Further, and I might be mistaken here, I had the idea the MR Rescue disk partition had to be formatted using the FAT32 file system. Maybe not but I do so out of habit and it works fine.
    Only the EFI system partition (GPT disks) and System Reserved partition (MBR disks) must be FAT32. All other partitions can be NTFS.

    Kari
      My Computer


  5. Posts : 13,582
    Windows10
       #14

    Kari said:
    I reacted strongly because I know what Kyhi's comment meant. I apologize for including you in my reply. I still love you, bro :)

    Kari
    Pax Finlandia/Britannica
      My Computer


  6. Posts : 17,638
    Windows 10 Pro
    Thread Starter
       #15

    cereberus said:
    Pax Finlandia/Britannica
    I wouldn't go so far, but let's say it's Pax Finlandia Scotia.
      My Computer


  7. Posts : 3,846
    Windows 3.1 to Windows 10
       #16

    Code:
    How to add Recovery Media as Bootable Option To HDD
    
     1) Create a FAT32 > 2GB - 32GB < Partition at the end of your drive
    
     2) Mount ISO and Copy the contents (Files) from the Rescue Media ISO to FAT32 partition
    
    3) Download and Extract PESE_BootMenu_Option.7z
    
     4) Run Proper Batch File (MBR or UEFI) to add the FAT32 Bootable Partition to your host Boot Menu Options
    
     Batch File will ask for partition "Drive Letter"
     Batch File will ask you to type a "Name" for the Boot Menu Entry
     Batch File will ask you if you want to Display "Metro Boot Menu"
    
     Note: Batch just runs simple windows bcdedit commands to add the boot menu option....
    


    Note: Partition can be Fat32 or NTFS and Batch Commands can be used on any RamDisk Software... (Windows Bootable Type Media)

    In the Case of Win10XPE we use the commands internally to allow the Booting of The RamDisk from within the working folder - rather then a separate Partition..
    Last edited by Kyhi; 22 Sep 2019 at 07:57.
      My Computer


  8. Posts : 17,638
    Windows 10 Pro
    Thread Starter
       #17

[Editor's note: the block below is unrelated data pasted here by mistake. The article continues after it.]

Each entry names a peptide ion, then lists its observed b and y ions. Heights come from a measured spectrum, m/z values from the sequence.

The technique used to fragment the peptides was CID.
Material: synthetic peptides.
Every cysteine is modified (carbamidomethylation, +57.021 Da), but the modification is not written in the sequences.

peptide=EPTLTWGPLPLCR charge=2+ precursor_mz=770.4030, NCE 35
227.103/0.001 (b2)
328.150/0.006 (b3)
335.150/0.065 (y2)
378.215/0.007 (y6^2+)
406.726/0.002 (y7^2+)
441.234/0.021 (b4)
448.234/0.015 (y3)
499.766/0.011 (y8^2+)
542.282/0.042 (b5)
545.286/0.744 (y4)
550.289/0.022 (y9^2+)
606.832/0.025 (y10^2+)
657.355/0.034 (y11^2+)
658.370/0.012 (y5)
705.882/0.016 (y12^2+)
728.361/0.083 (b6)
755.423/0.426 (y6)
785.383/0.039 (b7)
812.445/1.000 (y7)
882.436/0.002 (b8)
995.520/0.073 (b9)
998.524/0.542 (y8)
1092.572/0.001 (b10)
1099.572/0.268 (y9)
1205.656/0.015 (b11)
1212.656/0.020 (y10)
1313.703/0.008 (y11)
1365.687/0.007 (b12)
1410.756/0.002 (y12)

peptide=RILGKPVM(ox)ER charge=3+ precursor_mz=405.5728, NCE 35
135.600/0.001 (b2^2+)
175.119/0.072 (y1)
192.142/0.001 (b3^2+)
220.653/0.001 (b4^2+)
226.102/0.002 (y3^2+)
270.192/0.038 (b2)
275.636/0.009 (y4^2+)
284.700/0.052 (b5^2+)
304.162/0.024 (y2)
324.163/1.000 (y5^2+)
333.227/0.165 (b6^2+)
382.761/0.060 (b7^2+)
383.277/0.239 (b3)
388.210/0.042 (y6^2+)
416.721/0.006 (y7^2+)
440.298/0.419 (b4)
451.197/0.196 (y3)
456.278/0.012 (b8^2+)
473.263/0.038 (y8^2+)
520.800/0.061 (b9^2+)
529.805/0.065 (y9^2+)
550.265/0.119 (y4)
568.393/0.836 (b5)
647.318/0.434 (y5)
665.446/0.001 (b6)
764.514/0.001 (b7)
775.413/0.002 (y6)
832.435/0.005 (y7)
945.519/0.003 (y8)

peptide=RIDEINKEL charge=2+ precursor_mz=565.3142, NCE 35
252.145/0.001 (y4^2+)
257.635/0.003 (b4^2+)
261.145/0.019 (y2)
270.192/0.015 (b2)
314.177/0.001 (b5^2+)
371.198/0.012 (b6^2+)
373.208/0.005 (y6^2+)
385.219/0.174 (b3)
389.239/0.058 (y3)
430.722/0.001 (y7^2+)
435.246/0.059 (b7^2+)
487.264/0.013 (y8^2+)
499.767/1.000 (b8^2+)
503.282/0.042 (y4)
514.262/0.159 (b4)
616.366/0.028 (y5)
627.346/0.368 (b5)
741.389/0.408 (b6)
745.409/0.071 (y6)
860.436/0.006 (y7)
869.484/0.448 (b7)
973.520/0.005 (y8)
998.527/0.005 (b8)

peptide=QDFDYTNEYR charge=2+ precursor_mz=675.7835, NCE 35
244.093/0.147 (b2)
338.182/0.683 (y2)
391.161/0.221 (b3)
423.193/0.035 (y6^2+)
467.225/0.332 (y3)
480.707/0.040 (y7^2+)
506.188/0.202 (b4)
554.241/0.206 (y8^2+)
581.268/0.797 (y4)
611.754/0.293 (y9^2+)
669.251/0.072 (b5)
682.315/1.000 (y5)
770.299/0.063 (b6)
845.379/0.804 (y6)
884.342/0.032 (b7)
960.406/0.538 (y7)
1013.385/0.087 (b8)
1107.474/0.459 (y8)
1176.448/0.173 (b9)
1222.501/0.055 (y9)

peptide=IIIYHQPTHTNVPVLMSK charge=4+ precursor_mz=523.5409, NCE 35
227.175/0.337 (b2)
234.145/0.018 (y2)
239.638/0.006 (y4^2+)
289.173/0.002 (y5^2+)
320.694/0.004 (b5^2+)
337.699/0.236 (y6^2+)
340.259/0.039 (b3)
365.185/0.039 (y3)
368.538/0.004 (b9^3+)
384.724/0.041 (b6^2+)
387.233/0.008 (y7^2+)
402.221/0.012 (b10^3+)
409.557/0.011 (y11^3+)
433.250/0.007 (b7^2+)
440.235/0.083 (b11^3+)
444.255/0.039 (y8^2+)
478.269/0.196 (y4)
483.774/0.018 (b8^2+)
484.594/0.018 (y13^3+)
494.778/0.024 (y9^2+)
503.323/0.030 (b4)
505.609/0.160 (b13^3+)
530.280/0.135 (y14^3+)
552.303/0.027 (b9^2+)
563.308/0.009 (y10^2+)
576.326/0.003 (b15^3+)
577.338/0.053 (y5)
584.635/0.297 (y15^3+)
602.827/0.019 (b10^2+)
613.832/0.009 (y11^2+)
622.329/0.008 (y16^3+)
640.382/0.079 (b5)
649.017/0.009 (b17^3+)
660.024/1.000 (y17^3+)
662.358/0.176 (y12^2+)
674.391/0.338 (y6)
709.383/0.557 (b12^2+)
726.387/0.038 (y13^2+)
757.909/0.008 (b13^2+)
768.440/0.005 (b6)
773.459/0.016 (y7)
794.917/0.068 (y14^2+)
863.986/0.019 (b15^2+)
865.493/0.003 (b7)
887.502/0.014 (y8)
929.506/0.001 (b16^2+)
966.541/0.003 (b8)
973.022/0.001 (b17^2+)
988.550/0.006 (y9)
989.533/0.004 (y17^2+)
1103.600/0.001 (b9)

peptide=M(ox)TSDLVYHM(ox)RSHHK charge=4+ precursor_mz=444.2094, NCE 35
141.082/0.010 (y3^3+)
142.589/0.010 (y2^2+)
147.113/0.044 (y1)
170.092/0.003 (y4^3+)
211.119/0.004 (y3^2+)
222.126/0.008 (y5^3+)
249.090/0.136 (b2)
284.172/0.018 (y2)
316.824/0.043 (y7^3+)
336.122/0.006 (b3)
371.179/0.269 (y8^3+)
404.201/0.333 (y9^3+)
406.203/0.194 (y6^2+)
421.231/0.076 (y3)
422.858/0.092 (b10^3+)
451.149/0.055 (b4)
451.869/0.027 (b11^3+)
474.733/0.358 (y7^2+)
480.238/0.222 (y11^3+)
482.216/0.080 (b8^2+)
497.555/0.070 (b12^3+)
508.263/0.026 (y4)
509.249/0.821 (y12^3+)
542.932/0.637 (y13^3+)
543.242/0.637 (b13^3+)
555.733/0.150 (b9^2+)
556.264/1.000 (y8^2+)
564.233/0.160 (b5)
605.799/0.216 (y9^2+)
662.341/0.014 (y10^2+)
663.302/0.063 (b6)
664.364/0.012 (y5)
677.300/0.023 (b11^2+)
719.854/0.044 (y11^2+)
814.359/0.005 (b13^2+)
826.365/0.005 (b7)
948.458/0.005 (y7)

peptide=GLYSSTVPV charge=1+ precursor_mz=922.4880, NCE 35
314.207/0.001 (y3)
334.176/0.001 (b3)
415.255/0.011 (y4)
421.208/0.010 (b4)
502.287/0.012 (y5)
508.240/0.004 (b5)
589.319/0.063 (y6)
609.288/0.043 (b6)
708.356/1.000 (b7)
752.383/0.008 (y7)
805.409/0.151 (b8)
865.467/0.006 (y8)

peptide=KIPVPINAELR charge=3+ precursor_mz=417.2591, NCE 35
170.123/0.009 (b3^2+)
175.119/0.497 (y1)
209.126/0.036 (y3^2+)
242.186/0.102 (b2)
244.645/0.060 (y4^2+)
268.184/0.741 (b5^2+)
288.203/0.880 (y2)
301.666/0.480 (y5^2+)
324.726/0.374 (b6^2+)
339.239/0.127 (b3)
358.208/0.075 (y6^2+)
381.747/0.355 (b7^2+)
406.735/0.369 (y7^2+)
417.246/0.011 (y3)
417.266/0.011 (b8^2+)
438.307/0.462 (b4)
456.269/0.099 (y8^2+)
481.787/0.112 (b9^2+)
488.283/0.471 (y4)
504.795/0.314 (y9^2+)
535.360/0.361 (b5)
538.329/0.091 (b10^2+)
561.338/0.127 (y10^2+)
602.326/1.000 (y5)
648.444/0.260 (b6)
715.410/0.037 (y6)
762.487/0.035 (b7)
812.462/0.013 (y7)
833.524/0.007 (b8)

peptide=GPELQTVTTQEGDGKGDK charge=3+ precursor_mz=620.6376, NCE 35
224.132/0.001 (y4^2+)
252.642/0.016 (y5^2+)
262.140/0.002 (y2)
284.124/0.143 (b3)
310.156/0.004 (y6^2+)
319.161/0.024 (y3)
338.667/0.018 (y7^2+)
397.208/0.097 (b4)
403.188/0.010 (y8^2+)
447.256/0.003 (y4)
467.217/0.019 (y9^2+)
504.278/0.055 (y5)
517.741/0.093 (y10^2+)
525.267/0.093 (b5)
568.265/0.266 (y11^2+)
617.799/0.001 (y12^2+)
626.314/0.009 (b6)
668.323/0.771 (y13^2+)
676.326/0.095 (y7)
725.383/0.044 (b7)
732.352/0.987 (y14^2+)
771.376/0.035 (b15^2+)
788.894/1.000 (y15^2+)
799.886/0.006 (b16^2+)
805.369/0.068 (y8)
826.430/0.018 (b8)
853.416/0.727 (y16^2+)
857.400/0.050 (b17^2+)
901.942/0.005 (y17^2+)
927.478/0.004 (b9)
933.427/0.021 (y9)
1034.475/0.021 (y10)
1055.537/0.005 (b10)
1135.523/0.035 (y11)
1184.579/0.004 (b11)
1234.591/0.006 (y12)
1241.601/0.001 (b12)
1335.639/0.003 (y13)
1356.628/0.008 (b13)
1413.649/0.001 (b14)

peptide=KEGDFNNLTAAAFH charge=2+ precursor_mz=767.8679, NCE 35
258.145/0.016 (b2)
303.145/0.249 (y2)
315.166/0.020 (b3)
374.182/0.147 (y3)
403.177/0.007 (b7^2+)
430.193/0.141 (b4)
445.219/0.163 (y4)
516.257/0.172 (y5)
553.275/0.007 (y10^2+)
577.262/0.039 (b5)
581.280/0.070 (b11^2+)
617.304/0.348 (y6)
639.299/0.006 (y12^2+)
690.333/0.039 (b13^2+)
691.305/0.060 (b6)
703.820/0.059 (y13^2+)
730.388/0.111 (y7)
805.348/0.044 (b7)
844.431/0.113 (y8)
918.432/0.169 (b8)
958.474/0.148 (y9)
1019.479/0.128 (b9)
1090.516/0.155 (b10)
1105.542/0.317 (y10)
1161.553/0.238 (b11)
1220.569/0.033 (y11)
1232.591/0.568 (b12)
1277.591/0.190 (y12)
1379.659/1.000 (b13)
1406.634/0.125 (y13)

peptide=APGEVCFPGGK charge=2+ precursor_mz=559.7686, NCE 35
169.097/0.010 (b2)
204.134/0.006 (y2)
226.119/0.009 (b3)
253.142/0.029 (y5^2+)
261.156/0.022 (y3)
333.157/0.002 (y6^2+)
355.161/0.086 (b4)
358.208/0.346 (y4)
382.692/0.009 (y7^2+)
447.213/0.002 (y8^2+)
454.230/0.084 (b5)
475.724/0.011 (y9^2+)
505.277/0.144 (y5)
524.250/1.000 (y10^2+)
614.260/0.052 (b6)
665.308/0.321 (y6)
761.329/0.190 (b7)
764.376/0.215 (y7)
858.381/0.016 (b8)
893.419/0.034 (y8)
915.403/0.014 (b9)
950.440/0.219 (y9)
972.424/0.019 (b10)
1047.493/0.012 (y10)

For those of you wondering what this is all about, here's the story.

    I have never known what Kyhi has against me, and in all honesty, it does not interest me the slightest. When I made ESD to ISO and UUP to ISO tutorials, he accused me publicly for taking credits of someone else's work.

    This in spite of that the tutorials contain the following credits:

    UUPtoISO Changelog & credits:

    Ten Forums UUPtoISO tool is based on UUP decrypter script (uup-converter-wimlib-14) by abbodi1406 and rgadguard at MDL. WimLib by Eric Biggers. All credits belong to them, I have only done some minor edits and the installer.

    The downloaded tools also contain a ReadMe file, which shows this on top of the file:
    Macrium Reflect - Create a Rescue Partition-image.png

    The code extract in his previous post is nowhere to be seen in his sticky thread's three first posts, which are the instructions. My interest in his tool originally ended after seeing the post #3 in that thread, with tens of desktop icons without any explanation. That's why I have not followed that thread, and didn't know he uses similar script. I had to dive deep after Martin mentioned he's using a similar script to finally find it.

    Screenshot of these three first posts in his sticky thread as it is at the moment, in case he decides to add that code extract to his instructions later (click to pop out, click twice more to enlarge):
    Macrium Reflect - Create a Rescue Partition-win10xpe.jpg

    Last but not least: in his original post, he says the following:

    Kyhi said:
    Prior to Jan. 2015 I use to boot the Windows Setup Media and use Command Prompt, along with a Command Cheat Sheet to repair my PC's.. Then I found the www.TheOven.org website and the PE Projects they where developing - which allowed me a visual way to access my PC's through the use of WinPE in order to make those same repairs...

    See the screenshot in my earlier post, my original Recovery.bat was created three months earlier.

    That's all I have to say about this.

    Kari
      My Computer


  9. Posts : 3,846
    Windows 3.1 to Windows 10
       #18

    I have Nothing Against Anyone... There are different options and methods used...
    I do not take offence or get defensive on Feedback - but rather use the input to Improve the Product...
    BCDedit uses standard commands (and I am sure it came well before either topic) - The rest in your hands...

    The code extract in his previous post is nowhere to be seen in his sticky thread's three first posts, which are the instructions.
    That previous quote was from an Older Topic - that I requested to be "UnStickied" due to the Introduction of Win10XPE which supports almost 200 Apps in a WinPE Desktop Environment - including Macrium..
    Last edited by Kyhi; 22 Sep 2019 at 10:21.
      My Computer


  10. Posts : 913
    Win 10
       #19

    cereberus said:
    That feature boots from files stored on C drive. If C drive gets corrupted, it will not work. The method shown is independent. Takes less space as well.
    Well said, Good explanation. But, Not everyone has more than one physical drive in the computer. It won't help when the one installed drive dies. People still need a boot disk(USB or CD) and of course the backup to recover after they replace the dead drive.
      My Computers